“The fact that we’re taxing institutions of higher education instead of supporting them indicates that the world has changed,” Bacow said. “Part of what I want to do is to help students throughout the country understand that they have a chance to improve their lives, to improve the country actually, by continuing to invest in themselves. Kids improve their lives by going to college.”
Bacow, whose expertise is in environmental law and negotiation, has spent most of his career in the Boston area. He was president of Tufts University, a chancellor at Massachusetts Institute of Technology, and most recently a member of Harvard’s governing board.
He understands the hurdles facing colleges and universities, including public institutions that have seen reductions in taxpayer funding, said Pam Eddinger, president of Bunker Hill Community College.
Since leaving Tufts in 2011, he has crisscrossed the country speaking about higher education, meeting with college presidents and writing about issues such as the use of technology in teaching.
More than a year ago, Bacow spoke to a class at Bunker Hill and then had coffee with Eddinger to talk about education. It was a rare move from a former president of a large university, Eddinger said.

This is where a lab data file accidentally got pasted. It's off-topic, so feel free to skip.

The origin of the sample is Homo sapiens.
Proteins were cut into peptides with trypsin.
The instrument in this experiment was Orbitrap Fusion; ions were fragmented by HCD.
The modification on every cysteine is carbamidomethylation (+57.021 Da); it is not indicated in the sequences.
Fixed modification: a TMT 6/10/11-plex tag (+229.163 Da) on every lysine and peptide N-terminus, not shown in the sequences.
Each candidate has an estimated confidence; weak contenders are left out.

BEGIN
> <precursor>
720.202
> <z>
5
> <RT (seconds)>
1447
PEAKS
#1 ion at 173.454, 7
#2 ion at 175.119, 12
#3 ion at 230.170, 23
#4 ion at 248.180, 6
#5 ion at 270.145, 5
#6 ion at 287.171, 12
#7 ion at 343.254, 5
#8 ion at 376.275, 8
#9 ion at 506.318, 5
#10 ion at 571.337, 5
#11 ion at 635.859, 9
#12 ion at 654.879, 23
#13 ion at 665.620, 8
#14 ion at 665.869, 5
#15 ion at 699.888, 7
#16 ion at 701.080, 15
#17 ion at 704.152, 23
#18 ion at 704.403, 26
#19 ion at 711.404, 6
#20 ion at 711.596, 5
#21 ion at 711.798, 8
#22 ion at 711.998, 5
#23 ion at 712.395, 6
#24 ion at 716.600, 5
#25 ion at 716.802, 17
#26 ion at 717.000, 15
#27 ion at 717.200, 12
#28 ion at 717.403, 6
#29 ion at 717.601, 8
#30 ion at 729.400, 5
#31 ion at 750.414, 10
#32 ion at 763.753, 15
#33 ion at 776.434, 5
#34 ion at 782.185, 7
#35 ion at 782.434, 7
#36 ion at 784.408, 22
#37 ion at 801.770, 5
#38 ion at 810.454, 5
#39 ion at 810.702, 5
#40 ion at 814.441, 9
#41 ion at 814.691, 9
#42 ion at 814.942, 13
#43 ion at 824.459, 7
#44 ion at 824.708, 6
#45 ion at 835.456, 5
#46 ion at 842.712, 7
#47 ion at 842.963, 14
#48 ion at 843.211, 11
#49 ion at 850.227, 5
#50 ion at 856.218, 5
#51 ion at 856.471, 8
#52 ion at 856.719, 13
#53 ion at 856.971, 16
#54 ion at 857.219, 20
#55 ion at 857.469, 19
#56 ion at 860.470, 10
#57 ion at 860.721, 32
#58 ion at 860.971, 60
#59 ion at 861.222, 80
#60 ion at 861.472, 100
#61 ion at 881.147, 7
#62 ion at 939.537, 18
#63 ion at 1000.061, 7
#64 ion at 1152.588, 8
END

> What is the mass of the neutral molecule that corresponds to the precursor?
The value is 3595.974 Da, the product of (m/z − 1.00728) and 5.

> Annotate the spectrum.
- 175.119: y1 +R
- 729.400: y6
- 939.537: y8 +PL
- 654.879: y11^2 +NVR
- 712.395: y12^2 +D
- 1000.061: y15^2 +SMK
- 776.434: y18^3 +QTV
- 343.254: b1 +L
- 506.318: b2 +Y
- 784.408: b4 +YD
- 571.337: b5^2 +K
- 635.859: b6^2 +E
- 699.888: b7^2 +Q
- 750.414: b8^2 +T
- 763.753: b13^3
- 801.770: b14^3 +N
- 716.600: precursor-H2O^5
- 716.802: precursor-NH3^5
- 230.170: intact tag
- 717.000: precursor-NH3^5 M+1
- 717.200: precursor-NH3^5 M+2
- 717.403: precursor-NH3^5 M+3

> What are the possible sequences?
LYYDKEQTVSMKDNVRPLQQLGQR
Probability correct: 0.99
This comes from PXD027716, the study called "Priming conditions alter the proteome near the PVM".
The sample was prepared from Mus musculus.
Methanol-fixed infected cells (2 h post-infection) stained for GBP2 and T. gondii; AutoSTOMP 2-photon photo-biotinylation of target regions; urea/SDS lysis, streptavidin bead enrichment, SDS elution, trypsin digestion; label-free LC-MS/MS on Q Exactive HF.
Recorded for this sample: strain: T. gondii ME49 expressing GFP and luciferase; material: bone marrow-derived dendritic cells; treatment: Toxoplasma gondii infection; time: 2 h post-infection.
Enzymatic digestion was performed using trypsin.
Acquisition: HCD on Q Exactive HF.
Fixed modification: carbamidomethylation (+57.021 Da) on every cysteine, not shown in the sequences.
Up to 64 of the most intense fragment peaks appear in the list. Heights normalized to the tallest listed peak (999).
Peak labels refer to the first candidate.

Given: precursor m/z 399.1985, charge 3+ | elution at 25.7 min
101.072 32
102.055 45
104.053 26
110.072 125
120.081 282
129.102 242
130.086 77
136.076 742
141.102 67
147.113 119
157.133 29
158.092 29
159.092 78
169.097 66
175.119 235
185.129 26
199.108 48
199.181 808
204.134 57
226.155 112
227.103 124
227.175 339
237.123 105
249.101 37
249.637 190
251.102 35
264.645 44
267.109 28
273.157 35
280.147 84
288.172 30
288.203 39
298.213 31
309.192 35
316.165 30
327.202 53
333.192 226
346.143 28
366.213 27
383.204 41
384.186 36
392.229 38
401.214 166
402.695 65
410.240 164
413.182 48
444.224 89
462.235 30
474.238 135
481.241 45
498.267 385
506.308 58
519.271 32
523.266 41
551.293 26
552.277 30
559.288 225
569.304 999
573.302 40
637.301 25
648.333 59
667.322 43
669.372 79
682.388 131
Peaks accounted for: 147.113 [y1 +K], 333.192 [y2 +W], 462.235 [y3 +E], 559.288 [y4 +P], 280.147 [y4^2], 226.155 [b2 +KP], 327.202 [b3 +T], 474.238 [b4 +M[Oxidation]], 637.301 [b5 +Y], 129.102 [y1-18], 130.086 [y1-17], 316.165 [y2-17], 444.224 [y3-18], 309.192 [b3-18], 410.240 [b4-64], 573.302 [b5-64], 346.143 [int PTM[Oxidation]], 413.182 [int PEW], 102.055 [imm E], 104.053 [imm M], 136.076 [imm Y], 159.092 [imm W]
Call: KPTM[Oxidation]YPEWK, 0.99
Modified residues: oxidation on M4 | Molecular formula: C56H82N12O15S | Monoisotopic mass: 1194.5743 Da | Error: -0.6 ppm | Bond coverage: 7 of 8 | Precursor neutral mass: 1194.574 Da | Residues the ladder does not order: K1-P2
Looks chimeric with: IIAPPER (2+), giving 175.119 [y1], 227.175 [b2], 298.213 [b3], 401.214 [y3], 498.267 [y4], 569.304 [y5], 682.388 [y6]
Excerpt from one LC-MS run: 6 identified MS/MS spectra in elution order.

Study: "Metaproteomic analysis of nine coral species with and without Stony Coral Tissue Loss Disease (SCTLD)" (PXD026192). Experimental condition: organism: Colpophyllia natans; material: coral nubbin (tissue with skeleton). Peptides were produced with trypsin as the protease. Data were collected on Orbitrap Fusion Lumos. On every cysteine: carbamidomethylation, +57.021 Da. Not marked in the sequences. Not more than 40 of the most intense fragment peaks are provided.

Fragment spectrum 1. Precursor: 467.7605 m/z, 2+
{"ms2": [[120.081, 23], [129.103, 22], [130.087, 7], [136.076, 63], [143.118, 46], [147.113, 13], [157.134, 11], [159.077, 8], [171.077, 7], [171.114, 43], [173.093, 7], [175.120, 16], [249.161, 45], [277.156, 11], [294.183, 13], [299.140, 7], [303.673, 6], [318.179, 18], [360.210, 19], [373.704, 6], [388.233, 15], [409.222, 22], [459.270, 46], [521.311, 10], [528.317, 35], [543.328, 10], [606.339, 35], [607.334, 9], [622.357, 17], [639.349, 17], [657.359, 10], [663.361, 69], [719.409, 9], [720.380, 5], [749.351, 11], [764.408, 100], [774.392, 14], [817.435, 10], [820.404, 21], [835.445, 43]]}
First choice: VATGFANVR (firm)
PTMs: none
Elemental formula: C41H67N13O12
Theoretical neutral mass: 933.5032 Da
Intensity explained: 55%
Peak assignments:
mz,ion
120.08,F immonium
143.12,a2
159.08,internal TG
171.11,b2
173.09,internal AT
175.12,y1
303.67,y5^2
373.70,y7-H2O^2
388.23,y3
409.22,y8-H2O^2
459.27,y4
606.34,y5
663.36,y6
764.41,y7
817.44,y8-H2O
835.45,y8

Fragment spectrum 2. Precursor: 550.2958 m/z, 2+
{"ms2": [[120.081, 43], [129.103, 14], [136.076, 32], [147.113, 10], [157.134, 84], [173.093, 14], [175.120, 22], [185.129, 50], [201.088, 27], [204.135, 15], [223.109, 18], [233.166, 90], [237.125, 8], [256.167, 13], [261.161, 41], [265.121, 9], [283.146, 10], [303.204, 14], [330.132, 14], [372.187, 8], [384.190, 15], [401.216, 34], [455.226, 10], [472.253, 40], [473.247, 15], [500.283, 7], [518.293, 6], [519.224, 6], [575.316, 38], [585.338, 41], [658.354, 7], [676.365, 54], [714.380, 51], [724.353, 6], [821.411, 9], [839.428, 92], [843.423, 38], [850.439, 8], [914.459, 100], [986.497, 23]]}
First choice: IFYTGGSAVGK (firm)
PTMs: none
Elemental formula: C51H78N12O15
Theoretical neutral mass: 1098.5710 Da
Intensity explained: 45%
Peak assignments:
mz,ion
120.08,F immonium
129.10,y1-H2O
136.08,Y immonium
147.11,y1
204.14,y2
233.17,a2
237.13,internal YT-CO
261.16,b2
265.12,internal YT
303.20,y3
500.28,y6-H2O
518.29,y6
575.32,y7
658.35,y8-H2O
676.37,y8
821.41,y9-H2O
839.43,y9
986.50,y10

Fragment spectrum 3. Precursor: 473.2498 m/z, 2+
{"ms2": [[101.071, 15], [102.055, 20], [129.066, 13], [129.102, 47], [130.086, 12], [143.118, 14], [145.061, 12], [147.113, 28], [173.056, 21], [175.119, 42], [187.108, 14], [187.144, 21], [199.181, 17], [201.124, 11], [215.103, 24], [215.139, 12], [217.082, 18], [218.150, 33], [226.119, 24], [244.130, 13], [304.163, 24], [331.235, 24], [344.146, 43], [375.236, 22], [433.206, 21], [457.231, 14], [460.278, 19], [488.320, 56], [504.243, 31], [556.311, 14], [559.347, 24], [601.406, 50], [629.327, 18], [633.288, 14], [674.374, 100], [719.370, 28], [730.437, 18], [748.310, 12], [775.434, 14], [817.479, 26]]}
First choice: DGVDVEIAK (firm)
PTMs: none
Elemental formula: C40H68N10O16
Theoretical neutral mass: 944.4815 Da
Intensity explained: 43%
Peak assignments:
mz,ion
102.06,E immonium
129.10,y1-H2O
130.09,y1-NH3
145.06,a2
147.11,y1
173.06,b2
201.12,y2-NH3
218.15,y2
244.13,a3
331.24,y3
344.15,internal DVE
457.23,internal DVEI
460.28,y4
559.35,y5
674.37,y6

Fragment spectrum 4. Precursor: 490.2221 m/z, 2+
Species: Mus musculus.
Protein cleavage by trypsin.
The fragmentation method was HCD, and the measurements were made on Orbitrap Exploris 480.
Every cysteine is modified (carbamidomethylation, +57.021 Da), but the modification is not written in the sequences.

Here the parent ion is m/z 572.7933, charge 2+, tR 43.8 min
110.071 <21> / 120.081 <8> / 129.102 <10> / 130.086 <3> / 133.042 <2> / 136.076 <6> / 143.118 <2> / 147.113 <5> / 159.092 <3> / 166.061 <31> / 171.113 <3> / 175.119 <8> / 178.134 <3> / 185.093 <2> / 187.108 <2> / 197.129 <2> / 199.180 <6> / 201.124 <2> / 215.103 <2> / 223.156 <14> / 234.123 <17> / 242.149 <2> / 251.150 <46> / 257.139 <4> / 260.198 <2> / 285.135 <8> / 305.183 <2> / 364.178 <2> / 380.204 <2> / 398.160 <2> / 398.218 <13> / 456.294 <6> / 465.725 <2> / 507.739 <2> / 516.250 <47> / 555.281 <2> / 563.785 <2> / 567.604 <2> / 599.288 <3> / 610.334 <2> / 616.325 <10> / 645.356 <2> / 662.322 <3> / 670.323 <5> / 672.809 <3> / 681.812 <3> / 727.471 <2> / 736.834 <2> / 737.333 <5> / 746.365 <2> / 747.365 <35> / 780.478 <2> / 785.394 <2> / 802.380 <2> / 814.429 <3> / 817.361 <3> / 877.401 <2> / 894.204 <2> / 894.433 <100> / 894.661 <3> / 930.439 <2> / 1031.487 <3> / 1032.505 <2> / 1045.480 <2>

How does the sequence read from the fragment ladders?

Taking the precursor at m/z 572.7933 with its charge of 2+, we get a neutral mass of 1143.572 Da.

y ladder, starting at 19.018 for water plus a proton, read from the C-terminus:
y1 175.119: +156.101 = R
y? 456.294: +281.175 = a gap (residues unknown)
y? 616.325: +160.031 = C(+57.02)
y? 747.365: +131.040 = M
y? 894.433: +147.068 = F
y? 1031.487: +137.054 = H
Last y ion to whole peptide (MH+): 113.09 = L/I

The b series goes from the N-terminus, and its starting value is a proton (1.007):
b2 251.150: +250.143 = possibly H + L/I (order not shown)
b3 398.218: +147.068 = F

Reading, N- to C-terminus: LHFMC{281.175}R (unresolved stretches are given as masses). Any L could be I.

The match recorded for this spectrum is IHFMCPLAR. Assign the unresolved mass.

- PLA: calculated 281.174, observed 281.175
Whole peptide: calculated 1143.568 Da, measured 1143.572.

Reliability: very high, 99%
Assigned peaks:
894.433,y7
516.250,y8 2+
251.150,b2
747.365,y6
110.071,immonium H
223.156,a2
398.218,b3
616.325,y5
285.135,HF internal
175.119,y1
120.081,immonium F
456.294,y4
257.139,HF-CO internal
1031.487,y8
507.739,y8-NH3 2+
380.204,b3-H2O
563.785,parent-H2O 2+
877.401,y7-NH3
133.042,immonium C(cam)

Research universities such as Harvard can be a resource for community colleges, and Eddinger said she hopes that Bacow will be open to collaborations.
Bacow, she said, understands that there is a place for community colleges that work with rural communities and new immigrants to prepare them for the workforce, public research universities, and private colleges.
“What I realized was how keen his understanding was about the diversity of schools, and that we’re all somehow connected,” Eddinger said.
Only a small percentage of students are going to attend Harvard, but in a knowledge-based economy, many Americans can benefit from a college education, Bacow said.
He has already reached out to area universities including MIT and Boston University to work on collaborative research at Harvard’s new campus in Allston, Bacow said.
He hopes Harvard will also develop deeper connections with more institutions nationwide.
Yet he also sees places where Harvard itself can improve, particularly by lowering expenses and using technology to replace labor costs. Harvard, for example, can help free up faculty and staff by using data and technology to advise students on their class choices and monitor their grades.
“We can’t just continue to solve this problem of affordability by raising more money for financial aid,” he said. “We have to look for ways to be more efficient so we do a better job of controlling the cost side.”
Bacow said he hopes Harvard can learn from and reach out to other universities that are using technology in novel and effective ways.
Part of his outreach will also extend to academics and people across the ideological spectrum, Bacow said, in part because free-speech controversies have roiled US college campuses in recent years, with provocative speakers sparking protests and, on a few occasions, violence.